Komplete and Ableton are some of the most recognizable digital audio workshops in the music production scene. Despite being vastly different, they both put an incredible power to ramp up music production in your hands, but which one is the best for you?
Komplete is the best digital audio workshop for music producers looking to push the limits and boundaries on creativity. The DAW puts a diverse range of tools at your fingertips but is quite pricey. Ableton is less versatile and is geared towards live music production, and is more affordable.
In this article, you’ll get a closer look at both options as we explore how they work and some of their key features.
Komplete: A Basic Overview
Komplete is a fantastic digital audio workstation by Native Instruments, a Berlin-based software firm. Founded in 1996, Native Instruments’ commitment to quality, creative innovation, and matchless understanding of music producer’s needs has seen it become a significant force in the music-technology market.
Introduced 17 years ago, Komplete is the company’s flagship music production suite that bundles some of the most popular music production plugins into affordable packages. The excellent value the suite offers makes it popular with music producers and music enthusiasts alike.
In its 13th iteration, Komplete 13 is the biggest collection of plugins yet and boasts more than 115,000 sounds, more than 70 expansions, and 120 instruments and effects.
Komplete 13 Versions
Komplete 13 comes in four different versions to suit different budget and production requirements.
- Komplete 13 Select: It is the starter pack in the family, but it comes with 16 instruments and effects, five expansion sets, more than 11,000 sounds, and a sample library of more than 50 GB. You can get this bundle free with a purchase of selected Maschine hardware or Komplete Kontrol S-series keyboards.
- Komplete 13: It’s the standard edition, and it comes with a full suite of core tools and functionality. This version carries 68 instruments and effects, 24 expansion sets, more than 36,000 sounds, and samples packed in a 320 GB library.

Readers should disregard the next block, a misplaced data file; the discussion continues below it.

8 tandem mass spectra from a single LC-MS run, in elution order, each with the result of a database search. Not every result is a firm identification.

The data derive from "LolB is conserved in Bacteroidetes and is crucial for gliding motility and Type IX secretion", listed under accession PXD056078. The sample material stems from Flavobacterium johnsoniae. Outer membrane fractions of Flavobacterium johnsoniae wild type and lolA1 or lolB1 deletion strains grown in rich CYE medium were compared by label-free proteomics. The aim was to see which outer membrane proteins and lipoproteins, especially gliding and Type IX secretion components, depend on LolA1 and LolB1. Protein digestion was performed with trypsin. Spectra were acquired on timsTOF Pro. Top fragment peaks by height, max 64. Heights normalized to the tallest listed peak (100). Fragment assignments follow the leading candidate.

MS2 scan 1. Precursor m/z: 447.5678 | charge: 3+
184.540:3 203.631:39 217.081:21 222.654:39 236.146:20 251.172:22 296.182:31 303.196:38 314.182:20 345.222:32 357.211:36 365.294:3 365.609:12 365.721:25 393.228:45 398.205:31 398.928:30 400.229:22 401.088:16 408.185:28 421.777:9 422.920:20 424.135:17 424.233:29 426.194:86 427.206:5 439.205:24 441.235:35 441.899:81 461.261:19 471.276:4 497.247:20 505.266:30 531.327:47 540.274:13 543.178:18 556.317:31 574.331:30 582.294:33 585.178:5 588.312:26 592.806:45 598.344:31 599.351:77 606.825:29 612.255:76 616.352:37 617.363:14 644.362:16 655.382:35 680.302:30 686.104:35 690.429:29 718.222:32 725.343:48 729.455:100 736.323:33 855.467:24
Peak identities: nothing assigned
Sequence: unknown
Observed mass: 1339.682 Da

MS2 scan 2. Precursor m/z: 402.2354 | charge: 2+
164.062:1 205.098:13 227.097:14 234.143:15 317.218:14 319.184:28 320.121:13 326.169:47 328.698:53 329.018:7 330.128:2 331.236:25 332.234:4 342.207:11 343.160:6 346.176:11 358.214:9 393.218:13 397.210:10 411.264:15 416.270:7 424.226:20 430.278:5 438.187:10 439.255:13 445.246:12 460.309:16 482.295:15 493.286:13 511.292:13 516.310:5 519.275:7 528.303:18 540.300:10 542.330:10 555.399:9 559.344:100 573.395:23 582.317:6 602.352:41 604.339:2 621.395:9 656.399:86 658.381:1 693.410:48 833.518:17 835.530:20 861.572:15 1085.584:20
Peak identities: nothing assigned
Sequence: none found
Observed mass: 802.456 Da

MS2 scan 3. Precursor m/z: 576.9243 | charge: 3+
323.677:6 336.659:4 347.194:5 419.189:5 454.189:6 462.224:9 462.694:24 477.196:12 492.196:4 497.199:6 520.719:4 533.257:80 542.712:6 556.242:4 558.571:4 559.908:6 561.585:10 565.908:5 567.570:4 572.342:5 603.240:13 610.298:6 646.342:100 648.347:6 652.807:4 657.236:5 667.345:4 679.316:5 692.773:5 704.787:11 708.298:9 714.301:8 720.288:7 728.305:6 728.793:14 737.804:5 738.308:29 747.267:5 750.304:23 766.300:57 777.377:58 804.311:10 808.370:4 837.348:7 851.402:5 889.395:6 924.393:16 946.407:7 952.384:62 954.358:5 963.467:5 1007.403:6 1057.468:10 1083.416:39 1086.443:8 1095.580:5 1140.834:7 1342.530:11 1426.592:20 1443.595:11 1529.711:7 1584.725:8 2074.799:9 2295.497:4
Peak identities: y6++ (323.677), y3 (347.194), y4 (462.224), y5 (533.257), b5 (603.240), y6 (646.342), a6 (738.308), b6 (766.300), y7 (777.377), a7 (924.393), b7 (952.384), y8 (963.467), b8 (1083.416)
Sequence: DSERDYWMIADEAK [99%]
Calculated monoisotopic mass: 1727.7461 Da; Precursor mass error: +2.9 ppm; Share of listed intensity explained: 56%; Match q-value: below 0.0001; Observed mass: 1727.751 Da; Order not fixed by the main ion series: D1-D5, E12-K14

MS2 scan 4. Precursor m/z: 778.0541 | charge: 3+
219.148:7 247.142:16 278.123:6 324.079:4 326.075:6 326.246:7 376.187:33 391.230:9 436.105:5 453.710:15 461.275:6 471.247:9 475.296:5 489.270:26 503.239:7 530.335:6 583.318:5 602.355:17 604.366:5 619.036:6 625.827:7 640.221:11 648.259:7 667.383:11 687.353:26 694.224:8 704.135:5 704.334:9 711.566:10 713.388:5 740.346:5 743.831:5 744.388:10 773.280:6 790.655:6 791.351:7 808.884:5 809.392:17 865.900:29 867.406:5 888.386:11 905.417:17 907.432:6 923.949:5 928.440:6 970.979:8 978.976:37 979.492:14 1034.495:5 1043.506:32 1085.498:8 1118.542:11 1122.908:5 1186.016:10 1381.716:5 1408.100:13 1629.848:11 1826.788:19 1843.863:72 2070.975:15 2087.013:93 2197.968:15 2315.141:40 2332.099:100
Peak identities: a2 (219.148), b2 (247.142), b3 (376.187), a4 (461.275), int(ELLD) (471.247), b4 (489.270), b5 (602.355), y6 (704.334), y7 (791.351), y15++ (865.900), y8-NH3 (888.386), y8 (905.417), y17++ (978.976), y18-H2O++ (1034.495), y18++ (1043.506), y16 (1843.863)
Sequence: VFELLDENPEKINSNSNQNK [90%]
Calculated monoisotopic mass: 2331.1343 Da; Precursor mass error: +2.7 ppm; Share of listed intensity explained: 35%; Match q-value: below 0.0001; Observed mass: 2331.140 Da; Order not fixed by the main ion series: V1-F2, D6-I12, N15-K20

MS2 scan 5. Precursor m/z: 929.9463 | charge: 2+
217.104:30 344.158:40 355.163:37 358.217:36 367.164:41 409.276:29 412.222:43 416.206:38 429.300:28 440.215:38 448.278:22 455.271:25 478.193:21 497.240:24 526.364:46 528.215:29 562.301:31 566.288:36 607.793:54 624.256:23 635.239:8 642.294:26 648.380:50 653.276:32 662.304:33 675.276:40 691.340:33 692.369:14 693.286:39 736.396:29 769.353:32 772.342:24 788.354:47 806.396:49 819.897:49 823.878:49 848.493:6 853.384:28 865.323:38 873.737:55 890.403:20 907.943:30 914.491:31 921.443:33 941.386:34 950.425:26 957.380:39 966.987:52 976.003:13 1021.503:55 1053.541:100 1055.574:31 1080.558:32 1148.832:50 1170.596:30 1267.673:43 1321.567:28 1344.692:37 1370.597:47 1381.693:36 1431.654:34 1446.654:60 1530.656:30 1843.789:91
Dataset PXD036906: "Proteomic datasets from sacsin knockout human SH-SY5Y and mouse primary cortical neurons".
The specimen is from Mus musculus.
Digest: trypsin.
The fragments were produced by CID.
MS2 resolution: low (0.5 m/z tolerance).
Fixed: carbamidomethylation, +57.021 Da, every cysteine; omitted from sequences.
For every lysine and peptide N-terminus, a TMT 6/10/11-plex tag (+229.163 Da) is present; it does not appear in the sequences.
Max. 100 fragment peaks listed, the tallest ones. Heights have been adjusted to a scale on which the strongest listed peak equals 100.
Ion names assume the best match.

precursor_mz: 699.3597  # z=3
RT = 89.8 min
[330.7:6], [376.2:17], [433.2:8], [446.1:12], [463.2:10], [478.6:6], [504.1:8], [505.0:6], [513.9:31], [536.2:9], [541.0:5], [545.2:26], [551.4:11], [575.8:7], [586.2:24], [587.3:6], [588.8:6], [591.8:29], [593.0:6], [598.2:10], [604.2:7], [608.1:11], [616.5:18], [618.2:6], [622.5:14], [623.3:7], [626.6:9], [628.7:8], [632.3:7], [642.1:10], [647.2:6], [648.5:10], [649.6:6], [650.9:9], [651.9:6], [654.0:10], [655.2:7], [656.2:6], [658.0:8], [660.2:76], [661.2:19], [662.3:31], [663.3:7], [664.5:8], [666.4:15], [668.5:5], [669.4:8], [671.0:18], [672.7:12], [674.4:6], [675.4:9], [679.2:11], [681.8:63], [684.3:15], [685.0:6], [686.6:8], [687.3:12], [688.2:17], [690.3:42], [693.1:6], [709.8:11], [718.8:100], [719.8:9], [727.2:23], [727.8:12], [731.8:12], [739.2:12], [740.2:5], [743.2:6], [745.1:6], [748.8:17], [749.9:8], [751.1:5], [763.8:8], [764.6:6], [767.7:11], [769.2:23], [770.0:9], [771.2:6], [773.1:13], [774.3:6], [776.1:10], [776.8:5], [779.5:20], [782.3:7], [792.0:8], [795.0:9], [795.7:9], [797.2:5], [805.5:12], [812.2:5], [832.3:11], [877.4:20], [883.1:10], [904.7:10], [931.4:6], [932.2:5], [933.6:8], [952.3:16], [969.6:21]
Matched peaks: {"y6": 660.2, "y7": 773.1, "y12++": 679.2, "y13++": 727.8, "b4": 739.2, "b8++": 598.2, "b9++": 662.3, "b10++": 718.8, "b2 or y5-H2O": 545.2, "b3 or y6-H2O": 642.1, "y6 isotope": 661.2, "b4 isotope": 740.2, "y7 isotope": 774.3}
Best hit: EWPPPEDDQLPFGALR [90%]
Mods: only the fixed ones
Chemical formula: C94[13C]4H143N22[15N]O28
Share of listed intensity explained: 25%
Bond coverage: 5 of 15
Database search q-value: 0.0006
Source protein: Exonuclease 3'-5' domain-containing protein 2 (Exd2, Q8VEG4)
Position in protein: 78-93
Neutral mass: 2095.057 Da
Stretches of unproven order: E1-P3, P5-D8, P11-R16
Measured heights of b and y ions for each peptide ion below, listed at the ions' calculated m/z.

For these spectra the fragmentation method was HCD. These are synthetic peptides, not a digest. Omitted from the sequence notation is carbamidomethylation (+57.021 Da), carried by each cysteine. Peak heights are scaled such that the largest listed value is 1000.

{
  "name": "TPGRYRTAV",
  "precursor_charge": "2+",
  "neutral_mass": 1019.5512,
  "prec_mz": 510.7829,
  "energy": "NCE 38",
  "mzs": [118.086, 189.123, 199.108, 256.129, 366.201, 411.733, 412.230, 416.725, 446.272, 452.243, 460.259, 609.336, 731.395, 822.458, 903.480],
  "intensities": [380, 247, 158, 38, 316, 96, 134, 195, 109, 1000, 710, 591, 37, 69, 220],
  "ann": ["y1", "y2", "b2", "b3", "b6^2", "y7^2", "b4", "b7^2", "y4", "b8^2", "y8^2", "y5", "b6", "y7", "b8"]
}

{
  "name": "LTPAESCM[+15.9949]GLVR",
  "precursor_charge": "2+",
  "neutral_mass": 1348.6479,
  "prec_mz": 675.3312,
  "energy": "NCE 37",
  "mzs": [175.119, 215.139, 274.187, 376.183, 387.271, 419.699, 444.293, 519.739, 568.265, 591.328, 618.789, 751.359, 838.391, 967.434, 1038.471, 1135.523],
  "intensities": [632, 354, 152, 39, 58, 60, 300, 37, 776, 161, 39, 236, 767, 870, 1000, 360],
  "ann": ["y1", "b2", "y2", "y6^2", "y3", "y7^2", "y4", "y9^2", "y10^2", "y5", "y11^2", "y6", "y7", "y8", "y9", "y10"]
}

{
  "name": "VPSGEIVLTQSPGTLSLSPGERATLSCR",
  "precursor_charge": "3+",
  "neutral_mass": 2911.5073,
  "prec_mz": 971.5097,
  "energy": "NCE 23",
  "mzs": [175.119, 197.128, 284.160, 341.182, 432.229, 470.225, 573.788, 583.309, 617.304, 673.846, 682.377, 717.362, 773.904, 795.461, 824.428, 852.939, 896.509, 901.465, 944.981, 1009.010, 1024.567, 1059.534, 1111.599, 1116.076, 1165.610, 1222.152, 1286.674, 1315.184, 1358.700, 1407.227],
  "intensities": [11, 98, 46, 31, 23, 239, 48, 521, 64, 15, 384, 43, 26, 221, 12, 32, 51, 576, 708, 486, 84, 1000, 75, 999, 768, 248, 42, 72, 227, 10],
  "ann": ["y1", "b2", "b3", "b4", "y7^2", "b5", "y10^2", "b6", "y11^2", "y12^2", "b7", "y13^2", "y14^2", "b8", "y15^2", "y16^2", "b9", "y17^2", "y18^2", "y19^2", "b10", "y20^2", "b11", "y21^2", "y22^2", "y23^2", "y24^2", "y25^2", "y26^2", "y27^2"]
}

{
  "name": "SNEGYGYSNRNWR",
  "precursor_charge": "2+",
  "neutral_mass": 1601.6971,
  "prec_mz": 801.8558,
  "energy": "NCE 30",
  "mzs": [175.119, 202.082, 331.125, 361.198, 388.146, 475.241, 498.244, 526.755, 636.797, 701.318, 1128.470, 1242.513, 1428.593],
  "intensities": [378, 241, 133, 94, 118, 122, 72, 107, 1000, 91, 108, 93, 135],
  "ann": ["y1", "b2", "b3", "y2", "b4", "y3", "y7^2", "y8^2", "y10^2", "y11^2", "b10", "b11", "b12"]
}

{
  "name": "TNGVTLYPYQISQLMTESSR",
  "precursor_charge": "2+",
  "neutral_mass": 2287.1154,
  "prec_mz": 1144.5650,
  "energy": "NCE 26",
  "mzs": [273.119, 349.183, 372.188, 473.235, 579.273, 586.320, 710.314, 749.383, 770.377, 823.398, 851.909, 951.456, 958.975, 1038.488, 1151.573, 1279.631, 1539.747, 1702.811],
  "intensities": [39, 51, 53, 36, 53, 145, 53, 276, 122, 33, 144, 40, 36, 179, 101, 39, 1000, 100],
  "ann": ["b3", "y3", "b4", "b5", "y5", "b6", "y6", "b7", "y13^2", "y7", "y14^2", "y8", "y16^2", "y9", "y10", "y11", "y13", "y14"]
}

- Komplete 13 Ultimate: The ultimate edition is crafted for the music producers who wish to get the full bells and whistles. It comes with 118 instruments and effects, 39 expansion sets, more than 67,000 sounds, and samples in an 840 GB library. That’s almost twice as much content as the standard edition.
- Komplete 13 Ultimate Collector’s Edition: This collector’s edition is for the music producer who wishes to have just about any instrument, sound, and effect at their fingertips. The gargantuan bundle comes with 122 instruments, more than 115,000 sounds, 73 expansion sets, and a 1.1 TB library. That’s every instrument, expansion library, and sound effect in the Native Instruments library.
Native Instruments updates the Komplete versions every two years to include the newest products in its arsenal. Each version comes with a high, and Komplete 13 isn’t any different as it boasts an upgraded and redesigned Guitar Rig 6.
- Flagship synths, immersive platforms, unique sampled instruments, and sounds for any genre, production, or performance
- KOMPLETE 13 packs the very best Native has to offer into a do-it-all production toolkit that includes brand-new GUITAR RIG 6 PRO, SUPER 8, NOIRE, and much more
- Make some noise with MASSIVE X, KONTAKT, REAKTOR, and GUITAR RIG 6 PRO
Other new and notable features in Komplete 13 include Super 8, Noire, Crush Pack, Raum, Session Guitarist, Cuba, Play series, and 14 expansion sets.
Native Instruments offers a steep discount on each Komplete bundle as they cost a mere 10% of the individual product cost.
Key Features in Komplete 13
- Guitar Rig 6 Pro: A complete speaker, amp, and effects modeling solution for bass and guitar.
- Absynth 5: A superior semi-modular synthesizer to create distinct, dynamic textures and sounds.
- FM8: A modernized version of the 80s classic frequency-modulation synths, including the Yamaha DX7.
- Battery 4: An electronic and contemporary music drum sample player compatible with the Maschine series controllers.
- Komplete Kontrol: a standalone hosting engine and browser that serves as a librarian and an optional plugin wrapper for sound expansions and effects.
- Kontakt 6: An updated version of Native Instruments’ superior effects creation tool and modular synthesizer.
- Wavetable Module: Kontakt’s new synthesis module with new sonic capabilities.
- Reaktor 6: An updated effect and instrument creator.
- Reaktor Blocks: A modular framework that simplifies creating ensembles in Reaktor.
- Effects: A suite of superior effect processors that cover most music product requirements.
For more information, check out my full guide to whether Native Instruments Komplete 13 is worth it.
Ableton Live: A Basic Overview
Since its debut in 2001, Ableton Live is the go-to solution for musicians looking to create music leaning towards real-time stage performance. The digital audio workstation boasts a dynamically different music composition and arrangement approach than the more traditional DAWs.